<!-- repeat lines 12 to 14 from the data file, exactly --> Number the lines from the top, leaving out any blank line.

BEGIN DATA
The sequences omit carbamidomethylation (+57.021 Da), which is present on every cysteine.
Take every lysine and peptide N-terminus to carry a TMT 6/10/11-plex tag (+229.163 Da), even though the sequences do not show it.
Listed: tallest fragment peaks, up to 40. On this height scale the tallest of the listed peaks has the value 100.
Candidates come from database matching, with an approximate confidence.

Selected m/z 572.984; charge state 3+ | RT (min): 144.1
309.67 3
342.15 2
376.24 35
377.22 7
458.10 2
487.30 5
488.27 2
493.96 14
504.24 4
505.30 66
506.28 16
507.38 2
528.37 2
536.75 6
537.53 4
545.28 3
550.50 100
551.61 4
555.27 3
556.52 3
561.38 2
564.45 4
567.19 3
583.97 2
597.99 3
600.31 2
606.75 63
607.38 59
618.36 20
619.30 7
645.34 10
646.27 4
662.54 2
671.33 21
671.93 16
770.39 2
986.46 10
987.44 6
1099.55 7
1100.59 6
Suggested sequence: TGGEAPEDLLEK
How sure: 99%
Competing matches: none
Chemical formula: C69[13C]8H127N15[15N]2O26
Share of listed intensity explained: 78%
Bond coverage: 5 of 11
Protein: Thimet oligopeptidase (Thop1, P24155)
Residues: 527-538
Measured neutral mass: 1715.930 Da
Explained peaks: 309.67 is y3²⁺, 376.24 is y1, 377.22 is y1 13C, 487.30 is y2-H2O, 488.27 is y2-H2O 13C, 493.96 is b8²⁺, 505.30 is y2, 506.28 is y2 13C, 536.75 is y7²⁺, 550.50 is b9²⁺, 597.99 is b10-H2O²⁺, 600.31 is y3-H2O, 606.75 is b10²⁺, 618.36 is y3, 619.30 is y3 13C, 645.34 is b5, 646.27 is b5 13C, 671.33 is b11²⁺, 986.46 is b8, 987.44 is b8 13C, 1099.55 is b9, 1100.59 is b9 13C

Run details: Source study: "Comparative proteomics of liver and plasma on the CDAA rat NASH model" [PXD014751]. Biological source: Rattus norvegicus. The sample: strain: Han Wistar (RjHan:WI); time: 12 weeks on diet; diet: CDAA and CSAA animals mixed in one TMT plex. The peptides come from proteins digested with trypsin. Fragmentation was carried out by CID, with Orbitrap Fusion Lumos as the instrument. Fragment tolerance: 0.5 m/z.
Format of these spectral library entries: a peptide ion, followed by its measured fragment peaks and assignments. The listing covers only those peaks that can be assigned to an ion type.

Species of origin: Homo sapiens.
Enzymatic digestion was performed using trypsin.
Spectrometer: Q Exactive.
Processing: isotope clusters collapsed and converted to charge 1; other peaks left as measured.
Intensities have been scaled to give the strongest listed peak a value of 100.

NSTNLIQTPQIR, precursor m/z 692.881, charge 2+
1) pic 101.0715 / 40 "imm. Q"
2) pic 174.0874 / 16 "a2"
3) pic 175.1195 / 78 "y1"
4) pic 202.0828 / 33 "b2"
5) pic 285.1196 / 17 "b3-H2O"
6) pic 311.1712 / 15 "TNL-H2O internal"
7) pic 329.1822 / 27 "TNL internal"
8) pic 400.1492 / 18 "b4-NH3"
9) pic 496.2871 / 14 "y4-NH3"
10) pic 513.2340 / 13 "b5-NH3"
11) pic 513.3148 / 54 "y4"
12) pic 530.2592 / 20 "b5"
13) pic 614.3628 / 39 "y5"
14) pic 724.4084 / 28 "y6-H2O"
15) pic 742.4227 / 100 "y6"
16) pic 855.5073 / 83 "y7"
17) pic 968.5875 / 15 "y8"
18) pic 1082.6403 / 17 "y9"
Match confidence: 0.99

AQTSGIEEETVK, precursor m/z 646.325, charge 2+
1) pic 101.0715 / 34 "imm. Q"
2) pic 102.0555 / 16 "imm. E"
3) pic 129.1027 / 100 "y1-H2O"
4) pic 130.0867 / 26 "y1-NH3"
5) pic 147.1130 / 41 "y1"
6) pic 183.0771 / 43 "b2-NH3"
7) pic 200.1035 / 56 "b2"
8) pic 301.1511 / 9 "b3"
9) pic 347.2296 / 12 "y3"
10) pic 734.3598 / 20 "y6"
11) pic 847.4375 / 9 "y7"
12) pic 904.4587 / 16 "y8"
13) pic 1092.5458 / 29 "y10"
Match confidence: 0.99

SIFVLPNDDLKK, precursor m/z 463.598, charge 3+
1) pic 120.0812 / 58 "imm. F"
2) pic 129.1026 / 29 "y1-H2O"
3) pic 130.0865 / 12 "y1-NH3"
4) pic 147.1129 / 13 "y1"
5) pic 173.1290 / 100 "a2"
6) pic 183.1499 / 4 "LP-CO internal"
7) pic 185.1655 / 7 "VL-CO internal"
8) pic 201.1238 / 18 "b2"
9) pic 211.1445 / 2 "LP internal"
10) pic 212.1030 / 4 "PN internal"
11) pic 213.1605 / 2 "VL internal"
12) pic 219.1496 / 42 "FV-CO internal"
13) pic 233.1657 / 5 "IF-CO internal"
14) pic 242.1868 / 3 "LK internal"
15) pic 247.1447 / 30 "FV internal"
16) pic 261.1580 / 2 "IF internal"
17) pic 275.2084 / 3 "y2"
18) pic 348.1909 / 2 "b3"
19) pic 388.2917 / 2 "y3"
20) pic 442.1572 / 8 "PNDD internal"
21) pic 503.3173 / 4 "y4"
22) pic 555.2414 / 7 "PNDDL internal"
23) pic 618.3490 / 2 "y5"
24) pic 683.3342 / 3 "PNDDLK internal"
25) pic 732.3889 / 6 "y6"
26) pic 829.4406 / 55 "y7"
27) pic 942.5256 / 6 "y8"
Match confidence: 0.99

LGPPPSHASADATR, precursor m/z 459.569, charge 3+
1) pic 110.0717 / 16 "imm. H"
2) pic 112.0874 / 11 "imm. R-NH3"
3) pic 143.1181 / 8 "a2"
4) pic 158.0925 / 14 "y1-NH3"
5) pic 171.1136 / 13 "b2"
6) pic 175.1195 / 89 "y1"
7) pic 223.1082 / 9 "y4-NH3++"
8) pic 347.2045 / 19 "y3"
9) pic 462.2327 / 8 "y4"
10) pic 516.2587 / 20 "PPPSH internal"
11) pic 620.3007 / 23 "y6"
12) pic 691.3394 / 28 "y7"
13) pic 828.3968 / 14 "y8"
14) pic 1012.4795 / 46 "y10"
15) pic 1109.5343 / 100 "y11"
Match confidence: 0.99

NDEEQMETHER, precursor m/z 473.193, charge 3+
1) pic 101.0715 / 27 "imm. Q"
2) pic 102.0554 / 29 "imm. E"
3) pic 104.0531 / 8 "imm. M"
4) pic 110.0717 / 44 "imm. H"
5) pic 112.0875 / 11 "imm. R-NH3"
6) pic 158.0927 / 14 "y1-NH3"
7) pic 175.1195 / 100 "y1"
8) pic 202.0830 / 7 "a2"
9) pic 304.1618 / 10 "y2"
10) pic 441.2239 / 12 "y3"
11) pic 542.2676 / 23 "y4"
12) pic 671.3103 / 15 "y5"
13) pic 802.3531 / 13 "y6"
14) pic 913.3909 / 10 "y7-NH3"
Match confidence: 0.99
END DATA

488.27 2
493.96 14
504.24 4